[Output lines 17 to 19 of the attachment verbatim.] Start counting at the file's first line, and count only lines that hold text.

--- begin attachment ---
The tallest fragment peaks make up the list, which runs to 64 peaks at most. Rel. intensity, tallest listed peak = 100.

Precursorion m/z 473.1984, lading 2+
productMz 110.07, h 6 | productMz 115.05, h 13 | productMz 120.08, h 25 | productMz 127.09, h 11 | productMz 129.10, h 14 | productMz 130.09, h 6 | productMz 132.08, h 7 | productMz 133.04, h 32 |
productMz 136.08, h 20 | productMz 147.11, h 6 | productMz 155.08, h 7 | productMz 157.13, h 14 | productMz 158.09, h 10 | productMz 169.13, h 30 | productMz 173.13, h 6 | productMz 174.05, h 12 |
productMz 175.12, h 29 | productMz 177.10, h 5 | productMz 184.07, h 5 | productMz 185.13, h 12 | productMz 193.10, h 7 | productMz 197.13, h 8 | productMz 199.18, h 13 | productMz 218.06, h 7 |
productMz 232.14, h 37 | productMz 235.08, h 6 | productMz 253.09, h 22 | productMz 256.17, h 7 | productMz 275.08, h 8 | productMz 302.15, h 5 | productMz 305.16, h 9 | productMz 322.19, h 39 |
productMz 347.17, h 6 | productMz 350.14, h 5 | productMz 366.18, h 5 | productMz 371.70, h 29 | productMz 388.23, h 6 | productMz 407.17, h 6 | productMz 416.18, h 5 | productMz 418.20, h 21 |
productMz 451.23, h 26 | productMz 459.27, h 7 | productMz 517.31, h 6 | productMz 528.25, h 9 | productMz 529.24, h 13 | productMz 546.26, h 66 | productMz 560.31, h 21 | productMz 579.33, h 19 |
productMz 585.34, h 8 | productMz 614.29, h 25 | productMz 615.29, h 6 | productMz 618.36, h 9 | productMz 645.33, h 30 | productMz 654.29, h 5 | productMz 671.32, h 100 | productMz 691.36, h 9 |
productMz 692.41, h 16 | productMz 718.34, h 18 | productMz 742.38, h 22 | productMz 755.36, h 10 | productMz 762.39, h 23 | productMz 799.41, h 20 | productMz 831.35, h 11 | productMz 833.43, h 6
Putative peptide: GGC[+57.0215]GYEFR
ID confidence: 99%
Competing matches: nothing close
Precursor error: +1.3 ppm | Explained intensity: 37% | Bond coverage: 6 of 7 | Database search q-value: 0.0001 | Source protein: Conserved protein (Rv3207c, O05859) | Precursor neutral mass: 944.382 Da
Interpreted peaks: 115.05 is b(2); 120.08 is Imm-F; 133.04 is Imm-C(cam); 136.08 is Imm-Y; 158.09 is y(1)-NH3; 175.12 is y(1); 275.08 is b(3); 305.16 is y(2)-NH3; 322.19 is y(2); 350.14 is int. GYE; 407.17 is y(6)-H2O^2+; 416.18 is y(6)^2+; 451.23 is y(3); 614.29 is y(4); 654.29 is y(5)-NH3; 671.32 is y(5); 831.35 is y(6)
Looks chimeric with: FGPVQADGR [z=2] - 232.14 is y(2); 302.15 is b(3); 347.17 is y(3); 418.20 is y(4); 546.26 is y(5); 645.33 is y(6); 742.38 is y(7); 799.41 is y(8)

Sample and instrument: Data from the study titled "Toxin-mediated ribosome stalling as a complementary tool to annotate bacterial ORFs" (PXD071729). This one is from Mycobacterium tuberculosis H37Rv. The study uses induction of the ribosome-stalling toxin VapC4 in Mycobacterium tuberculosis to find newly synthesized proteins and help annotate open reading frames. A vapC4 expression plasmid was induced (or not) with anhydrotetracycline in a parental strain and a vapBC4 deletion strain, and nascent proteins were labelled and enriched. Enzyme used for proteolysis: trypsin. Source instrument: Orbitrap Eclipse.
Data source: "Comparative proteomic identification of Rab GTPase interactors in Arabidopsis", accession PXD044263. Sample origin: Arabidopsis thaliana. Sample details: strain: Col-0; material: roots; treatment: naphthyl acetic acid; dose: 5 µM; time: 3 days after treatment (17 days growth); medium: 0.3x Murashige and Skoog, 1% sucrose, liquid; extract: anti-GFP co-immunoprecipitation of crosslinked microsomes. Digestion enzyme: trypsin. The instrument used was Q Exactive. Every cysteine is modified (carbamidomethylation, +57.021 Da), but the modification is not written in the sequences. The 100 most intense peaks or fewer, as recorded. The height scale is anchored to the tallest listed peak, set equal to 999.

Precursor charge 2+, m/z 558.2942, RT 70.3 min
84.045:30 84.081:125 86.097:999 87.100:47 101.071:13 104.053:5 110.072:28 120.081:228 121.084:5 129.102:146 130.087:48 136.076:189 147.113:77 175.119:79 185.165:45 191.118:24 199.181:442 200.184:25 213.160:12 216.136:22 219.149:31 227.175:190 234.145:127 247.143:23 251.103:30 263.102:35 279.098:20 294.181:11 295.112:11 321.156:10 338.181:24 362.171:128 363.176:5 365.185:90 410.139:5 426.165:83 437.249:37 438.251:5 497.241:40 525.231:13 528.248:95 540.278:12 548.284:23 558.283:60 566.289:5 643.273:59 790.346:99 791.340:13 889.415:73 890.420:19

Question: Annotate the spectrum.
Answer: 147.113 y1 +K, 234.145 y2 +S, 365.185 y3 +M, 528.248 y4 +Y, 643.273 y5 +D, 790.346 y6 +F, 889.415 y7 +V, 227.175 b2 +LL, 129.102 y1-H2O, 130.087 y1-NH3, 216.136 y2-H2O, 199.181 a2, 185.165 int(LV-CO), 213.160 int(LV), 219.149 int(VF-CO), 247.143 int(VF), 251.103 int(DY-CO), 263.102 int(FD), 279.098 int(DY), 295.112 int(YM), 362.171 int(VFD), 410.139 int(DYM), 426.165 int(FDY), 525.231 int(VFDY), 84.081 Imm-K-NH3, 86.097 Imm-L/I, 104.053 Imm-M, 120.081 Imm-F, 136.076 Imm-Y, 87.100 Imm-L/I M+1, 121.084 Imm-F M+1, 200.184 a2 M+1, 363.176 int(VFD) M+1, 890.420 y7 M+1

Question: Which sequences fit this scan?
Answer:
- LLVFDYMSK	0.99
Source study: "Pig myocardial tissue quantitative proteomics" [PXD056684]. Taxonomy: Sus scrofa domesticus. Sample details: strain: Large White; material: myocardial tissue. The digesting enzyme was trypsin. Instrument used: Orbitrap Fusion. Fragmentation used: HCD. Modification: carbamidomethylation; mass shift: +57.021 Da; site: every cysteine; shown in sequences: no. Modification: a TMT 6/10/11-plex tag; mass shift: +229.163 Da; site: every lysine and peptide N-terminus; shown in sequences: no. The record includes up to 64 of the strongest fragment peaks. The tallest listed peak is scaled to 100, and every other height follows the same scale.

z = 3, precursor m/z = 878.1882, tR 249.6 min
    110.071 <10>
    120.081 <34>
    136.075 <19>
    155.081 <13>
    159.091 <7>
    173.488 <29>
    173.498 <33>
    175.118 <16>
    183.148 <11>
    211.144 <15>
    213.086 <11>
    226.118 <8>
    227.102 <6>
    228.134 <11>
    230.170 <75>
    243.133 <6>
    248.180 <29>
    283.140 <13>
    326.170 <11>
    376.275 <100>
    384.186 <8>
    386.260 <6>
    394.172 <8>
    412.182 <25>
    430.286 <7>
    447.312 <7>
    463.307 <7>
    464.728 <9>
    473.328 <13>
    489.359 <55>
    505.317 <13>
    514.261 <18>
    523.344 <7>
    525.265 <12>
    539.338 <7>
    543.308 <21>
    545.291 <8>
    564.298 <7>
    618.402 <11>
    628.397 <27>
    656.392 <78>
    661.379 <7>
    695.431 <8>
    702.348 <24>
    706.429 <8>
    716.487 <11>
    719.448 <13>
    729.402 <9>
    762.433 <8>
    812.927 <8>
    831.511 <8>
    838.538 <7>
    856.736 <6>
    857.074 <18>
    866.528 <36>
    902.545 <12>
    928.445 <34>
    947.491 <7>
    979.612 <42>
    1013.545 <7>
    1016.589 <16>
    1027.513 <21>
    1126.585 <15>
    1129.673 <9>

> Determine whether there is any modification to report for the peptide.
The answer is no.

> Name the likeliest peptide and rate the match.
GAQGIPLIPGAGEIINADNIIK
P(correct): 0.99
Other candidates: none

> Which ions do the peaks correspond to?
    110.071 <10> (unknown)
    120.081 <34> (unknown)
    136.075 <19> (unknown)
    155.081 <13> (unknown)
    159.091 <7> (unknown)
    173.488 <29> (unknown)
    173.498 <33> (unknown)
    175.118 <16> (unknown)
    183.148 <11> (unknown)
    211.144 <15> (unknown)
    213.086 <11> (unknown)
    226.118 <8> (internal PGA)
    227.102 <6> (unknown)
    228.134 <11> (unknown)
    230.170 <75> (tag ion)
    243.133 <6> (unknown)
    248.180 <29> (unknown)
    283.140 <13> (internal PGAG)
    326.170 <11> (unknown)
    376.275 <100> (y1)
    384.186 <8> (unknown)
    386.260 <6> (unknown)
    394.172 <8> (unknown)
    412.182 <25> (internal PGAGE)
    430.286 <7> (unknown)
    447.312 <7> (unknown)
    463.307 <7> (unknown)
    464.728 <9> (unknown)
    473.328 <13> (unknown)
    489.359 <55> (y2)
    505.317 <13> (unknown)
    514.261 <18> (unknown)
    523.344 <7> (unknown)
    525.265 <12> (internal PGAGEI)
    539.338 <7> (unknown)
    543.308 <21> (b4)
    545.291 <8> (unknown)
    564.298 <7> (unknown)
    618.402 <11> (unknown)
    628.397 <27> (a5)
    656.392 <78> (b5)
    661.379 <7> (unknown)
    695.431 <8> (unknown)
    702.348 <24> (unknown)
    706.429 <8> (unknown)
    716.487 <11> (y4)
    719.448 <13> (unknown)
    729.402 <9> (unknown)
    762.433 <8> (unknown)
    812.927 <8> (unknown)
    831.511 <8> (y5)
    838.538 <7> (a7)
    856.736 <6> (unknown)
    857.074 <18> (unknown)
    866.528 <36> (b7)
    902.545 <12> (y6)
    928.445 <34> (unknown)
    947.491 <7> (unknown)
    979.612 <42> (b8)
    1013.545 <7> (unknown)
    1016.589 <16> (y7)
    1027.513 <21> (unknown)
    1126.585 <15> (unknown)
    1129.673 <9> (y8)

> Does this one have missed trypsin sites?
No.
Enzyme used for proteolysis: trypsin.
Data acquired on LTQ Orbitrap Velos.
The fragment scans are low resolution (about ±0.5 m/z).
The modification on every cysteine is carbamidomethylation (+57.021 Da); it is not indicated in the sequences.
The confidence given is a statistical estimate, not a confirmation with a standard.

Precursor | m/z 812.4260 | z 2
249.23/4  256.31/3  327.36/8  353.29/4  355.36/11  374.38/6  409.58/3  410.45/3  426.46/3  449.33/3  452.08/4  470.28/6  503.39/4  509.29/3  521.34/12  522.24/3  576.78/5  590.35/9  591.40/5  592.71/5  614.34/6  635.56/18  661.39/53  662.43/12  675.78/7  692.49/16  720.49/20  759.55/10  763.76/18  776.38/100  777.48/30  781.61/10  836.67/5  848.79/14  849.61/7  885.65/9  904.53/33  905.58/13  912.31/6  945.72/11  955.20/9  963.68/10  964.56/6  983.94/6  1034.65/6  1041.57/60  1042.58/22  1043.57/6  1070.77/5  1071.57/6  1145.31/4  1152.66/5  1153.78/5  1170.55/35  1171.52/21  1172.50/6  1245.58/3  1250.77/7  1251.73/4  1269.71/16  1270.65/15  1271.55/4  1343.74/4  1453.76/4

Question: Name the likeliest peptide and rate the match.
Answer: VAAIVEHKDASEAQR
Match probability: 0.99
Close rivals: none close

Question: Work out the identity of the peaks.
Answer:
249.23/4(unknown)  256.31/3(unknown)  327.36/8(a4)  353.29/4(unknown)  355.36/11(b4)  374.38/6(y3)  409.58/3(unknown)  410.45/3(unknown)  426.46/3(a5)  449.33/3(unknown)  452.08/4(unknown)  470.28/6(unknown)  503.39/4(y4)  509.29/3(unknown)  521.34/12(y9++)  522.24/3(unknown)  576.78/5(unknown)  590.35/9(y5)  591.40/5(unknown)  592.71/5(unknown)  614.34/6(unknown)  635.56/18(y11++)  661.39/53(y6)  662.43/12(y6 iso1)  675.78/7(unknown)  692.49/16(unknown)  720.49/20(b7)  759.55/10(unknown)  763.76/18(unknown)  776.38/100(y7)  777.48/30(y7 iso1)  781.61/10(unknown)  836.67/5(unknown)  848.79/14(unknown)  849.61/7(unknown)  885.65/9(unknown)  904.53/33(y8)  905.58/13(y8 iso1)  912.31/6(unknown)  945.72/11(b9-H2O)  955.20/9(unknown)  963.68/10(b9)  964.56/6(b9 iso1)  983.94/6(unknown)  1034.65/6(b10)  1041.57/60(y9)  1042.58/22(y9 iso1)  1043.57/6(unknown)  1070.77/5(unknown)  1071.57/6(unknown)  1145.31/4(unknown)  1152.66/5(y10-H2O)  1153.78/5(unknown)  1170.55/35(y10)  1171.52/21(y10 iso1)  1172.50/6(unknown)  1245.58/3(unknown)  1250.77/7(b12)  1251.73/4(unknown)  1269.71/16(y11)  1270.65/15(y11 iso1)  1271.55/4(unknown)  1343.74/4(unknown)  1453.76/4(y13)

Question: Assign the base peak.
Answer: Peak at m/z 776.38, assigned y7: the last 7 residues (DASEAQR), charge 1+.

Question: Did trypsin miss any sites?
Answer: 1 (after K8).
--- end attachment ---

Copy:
Sample and instrument: Data from the study titled "Toxin-mediated ribosome stalling as a complementary tool to annotate bacterial ORFs" (PXD071729). This one is from Mycobacterium tuberculosis H37Rv. The study uses induction of the ribosome-stalling toxin VapC4 in Mycobacterium tuberculosis to find newly synthesized proteins and help annotate open reading frames. A vapC4 expression plasmid was induced (or not) with anhydrotetracycline in a parental strain and a vapBC4 deletion strain, and nascent proteins were labelled and enriched. Enzyme used for proteolysis: trypsin. Source instrument: Orbitrap Eclipse.
Data source: "Comparative proteomic identification of Rab GTPase interactors in Arabidopsis", accession PXD044263. Sample origin: Arabidopsis thaliana. Sample details: strain: Col-0; material: roots; treatment: naphthyl acetic acid; dose: 5 µM; time: 3 days after treatment (17 days growth); medium: 0.3x Murashige and Skoog, 1% sucrose, liquid; extract: anti-GFP co-immunoprecipitation of crosslinked microsomes. Digestion enzyme: trypsin. The instrument used was Q Exactive. Every cysteine is modified (carbamidomethylation, +57.021 Da), but the modification is not written in the sequences. The 100 most intense peaks or fewer, as recorded. The height scale is anchored to the tallest listed peak, set equal to 999.

Precursor charge 2+, m/z 558.2942, RT 70.3 min